Robin Edgar says he had every right to go to city hall to bring to council’s attention an incident between him and Sue Montgomery.
Côte-des-Neiges—Notre-Dame-de-Grâce Mayor Sue Montgomery took the witness stand on Tuesday to testify against a man she says has been harassing her for years.
The case heard at the Montreal courthouse is just one of four brought against Robert (Robin) Edgar, 59, an unemployed former photographer, since 2017. He was originally charged with having criminally harassed Montgomery before and after she was elected borough mayor in 2017. The case heard by Quebec Court Judge Dennis Galiatsatos on Tuesday alleges Edgar violated his release conditions.
Edgar’s long history with Montgomery originated around 1998 or 1999, when he began protesting against “clergy abuse” outside the same Unitarian church she attends.
Edgar was charged in January 2018 and showed up at Montreal city hall March 26, 2018, to ask Mayor Valérie Plante and opposition leader Lionel Perez for their opinion on an exchange between him and Montgomery eight days earlier. He said the exchange took place outside the church where he regularly holds his protests. Both Plante and Perez essentially replied by telling Edgar to stop wasting city council’s time. Montgomery, a former reporter with the Montreal Gazette, was present at the council meeting but had removed herself to an anti-chamber.
Galiatsatos was shown a video recording of Edgar asking his questions to Plante and Perez.
“I just don’t know what this guy is going to do. He is everywhere I go,” Montgomery said. She said the incident Edgar was referring to involved her showing up at the church on a Sunday and noticing Edgar had set up a series of signs.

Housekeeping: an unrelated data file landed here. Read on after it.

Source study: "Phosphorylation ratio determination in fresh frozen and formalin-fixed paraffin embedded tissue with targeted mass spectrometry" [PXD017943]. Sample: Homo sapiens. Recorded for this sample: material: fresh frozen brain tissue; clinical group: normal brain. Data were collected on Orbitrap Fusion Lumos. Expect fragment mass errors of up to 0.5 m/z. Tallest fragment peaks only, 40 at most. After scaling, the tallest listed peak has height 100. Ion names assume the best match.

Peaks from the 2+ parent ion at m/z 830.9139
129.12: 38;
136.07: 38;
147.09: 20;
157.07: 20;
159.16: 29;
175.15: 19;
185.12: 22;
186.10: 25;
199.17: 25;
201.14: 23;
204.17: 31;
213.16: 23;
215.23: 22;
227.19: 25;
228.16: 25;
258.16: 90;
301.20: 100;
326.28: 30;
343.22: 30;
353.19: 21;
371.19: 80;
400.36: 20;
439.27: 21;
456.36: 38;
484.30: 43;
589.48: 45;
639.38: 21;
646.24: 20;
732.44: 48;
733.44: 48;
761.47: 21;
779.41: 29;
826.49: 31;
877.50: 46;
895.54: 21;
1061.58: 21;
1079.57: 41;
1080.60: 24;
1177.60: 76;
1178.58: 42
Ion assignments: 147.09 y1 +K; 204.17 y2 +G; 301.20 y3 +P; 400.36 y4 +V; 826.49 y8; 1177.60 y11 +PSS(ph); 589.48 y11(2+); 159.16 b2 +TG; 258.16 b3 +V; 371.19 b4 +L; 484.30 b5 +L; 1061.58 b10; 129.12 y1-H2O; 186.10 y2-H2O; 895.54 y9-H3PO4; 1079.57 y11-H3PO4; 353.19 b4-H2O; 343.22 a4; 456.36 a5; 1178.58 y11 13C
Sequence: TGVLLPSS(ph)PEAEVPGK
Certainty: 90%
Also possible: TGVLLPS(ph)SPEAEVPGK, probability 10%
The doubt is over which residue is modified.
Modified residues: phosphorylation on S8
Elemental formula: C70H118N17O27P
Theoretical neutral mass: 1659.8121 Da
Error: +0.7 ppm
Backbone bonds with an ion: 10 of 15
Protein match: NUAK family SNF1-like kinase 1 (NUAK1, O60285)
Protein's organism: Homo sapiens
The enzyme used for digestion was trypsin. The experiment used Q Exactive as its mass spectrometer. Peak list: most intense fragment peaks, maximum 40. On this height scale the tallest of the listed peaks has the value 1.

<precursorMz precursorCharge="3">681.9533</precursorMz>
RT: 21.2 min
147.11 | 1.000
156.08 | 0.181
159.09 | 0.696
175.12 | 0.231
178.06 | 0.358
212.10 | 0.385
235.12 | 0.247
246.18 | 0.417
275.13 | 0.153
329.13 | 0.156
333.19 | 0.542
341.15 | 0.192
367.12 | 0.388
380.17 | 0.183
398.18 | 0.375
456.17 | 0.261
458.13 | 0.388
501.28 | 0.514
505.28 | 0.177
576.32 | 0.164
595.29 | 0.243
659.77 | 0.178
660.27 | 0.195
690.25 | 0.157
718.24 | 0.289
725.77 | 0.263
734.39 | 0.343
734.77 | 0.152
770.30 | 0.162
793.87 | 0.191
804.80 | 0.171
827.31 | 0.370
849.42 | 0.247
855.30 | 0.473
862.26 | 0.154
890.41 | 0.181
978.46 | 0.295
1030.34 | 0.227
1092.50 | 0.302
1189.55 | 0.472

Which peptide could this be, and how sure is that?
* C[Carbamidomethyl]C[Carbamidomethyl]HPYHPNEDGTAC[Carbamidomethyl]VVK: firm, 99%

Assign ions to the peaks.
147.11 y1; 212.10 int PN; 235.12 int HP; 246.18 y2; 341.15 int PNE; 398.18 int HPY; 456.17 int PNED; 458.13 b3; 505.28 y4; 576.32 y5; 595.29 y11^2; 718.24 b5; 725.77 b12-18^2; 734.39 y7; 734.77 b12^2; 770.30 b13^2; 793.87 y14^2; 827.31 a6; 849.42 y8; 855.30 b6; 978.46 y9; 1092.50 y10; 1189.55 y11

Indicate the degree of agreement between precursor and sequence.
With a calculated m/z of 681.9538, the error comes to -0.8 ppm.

She said Edgar had previously put up signs calling her part of a coverup of the abuse he alleges, so she “pushed his signs with my foot” and called the police because she believed at the time that Edgar had violated his conditions by being near her. She said the police informed her there was nothing they could do because Edgar wasn’t violent.
“I said: ‘This is psychological violence’,” Montgomery testified Tuesday. She added she would often become nervous when she would see Edgar at city hall.
Edgar took the stand in his defence on Tuesday and said he felt he had successfully had his conditions modified to a point where he was allowed to ask a question at city hall as long as he didn’t put the question directly to Montgomery.
“The conditions were modified to say that I could go to (city hall) meetings that were open to the public,” Edgar said. “I wanted to bring (what happened outside the church) to the attention of Valérie Plante, or no, actually to all of city council. I knew I could not communicate directly with Sue Montgomery.
“I would say I had every right to be there, even if I did see her.”
The trial resumes Tuesday afternoon.